All 11 supervisors will have to take a public stand Tuesday/2 on Proposition 10, the statewide ballot measure that would allow cities to impose effective rent control. Sup. Aaron Peskin has sponsored a resolution in support of the measure; it could have gone through two weeks ago, but Sup. Malia Cohen insisted it be sent to committee first, saying she wasn’t sure about the impacts on homeowners in her district. (There are no impacts on homeowners, just on landlords and tenants.) The Land Use and Transportation Committee heard the measure and sent it back to the full board – with an amendment that states that San Francisco has no plans to extend rent control without an economic analysis by the city controller. Sups. Ahsha Safai and Katy Tang were concerned about rent controls on single-family homes.
This is one of the two most important issues on the November ballot (SF Proposition C is the other). And we will get a chance to see where every member of the board actually stands on tenant rights.
The board will also hear an appeal of the Environmental Impact Report on a big project in India Basin that would allow for 1,500 new residential units and 15 acres of parkland in an old industrial area that may still have toxic materials buried in the soil.
A lot of the news media coverage of the issue has focused on the future of a popular Russian spa near the site.
But Greenaction, an environmental justice group, appealed the EIR, saying that the project would cause increased air pollution in an area that already has the worst air quality (and highest rates of respiratory disease) in the city. The EIR admits there are environmental problems that can’t be entirely mitigated, but the Planning Commission decided that the city’s need for housing is so important that it overrides the potential downsides.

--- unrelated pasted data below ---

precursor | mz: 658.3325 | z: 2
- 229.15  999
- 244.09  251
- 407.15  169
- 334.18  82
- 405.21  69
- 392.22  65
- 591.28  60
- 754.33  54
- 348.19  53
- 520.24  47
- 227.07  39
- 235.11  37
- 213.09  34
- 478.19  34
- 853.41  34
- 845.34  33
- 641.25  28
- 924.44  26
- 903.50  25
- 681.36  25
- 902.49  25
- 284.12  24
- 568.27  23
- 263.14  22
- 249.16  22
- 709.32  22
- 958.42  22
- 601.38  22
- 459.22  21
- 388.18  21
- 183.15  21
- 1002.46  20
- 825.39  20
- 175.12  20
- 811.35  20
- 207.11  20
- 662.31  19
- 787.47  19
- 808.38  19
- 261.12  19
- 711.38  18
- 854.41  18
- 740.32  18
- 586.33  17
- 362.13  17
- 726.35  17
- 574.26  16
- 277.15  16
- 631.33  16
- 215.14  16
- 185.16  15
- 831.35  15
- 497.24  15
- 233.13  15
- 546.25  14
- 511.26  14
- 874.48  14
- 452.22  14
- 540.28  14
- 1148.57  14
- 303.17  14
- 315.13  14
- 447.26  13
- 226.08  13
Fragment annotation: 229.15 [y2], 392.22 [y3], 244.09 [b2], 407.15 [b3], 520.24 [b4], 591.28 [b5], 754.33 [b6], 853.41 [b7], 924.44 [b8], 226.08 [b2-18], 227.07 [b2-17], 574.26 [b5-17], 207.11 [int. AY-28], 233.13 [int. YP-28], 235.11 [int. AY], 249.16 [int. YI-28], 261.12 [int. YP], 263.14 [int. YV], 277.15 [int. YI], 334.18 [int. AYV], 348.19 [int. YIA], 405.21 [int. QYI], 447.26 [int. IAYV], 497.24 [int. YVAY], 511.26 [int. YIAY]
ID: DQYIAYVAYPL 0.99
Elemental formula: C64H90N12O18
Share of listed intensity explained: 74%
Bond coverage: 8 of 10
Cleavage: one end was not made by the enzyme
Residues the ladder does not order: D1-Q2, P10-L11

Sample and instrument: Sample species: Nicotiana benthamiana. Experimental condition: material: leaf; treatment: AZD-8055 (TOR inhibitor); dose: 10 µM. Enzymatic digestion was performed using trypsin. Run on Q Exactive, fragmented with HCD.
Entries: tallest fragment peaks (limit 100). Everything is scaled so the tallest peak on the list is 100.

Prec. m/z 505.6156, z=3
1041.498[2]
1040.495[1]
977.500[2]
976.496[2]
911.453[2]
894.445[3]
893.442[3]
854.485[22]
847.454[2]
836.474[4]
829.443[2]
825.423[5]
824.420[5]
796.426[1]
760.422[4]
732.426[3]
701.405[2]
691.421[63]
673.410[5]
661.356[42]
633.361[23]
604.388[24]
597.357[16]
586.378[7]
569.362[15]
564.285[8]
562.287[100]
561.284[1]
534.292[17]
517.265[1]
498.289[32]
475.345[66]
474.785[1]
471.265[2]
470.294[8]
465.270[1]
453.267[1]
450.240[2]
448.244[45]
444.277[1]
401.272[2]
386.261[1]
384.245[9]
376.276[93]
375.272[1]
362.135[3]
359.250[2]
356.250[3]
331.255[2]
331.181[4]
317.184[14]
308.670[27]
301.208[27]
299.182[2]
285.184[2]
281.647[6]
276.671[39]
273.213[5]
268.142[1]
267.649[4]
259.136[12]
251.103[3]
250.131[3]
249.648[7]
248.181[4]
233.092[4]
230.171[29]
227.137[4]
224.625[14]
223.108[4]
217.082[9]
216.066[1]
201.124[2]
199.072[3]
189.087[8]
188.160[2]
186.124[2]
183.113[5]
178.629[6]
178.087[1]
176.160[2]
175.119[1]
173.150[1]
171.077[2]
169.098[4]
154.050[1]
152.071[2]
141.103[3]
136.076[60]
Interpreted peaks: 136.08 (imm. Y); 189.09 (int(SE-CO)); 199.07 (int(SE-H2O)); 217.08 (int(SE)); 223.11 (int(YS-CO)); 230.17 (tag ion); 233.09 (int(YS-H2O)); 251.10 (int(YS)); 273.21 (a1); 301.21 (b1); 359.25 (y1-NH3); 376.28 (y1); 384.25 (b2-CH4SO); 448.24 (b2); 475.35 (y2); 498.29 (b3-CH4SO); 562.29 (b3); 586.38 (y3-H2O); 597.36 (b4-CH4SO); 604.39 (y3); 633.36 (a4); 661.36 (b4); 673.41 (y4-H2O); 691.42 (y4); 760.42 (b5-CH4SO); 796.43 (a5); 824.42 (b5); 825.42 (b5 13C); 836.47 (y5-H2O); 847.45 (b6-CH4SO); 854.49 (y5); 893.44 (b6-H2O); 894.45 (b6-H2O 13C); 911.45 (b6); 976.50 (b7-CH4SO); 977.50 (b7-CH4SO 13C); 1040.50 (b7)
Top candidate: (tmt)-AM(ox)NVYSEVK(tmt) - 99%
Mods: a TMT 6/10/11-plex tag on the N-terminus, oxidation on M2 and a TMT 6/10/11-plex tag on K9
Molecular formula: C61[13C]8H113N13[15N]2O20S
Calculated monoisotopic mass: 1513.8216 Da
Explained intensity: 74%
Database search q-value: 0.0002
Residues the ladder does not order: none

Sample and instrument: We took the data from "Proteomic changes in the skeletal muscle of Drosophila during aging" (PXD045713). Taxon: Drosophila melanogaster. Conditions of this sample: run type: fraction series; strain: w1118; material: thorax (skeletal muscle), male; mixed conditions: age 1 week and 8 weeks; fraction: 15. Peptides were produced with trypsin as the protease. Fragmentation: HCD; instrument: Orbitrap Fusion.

Tony Kelly, a candidate for D10 supervisor, told me that
I’ve been around a while, but it’s still a shock that, in San Francisco in 2018, the city might approve a building project next to the Shipyard that hasn’t really considered how safe the dirt is, has environmental impacts that can’t be mitigated, and deliberately avoided communities that don’t speak or read English. And the official reason the city might approve the project anyway is, they want the money and the expensive housing. If this gets approved, how wrong does a project have to be to get rejected?
The hearing will start sometime after 3pm.
The Planning Commission will, after months of delay, hear a proposal Thursday/4 to build a Whole Foods store on Jackson, between Polk and Van Ness, the site of the old Lombardi Sports. Neighbors have argued that the site is too valuable just for a two-story grocery store and that the project should also include housing.
The commission sent the plans back to the developer and asked for an alternative that included housing – but the developer now says that’s pretty much not going to happen. The existing building isn’t capable of handling the weight of several more stories on top, according to a report by the engineering firm Santos and Urrutia, which the city is suing for allegedly violating building codes.
So, the developer says, the building would have to be torn down and rebuilt, which this owner has no desire to do. Otherwise: No housing, just Whole Foods.
Several commissioners have been dubious about this project from the start. Let’s see how they handle the latest.
Also Thursday/4:Legal Assistance to the Elderly holds its annual party and fundraiser at Johnny Foley’s Irish Pub. Fell disclosure, I serve on the board of this organization – so I can vouch for the fact that it does amazing work protecting one of the city’s most vulnerable populations, low-income seniors and disabled people. It’s $25 at the door. 5pm to 7:30 pm, 243 O’Farrell.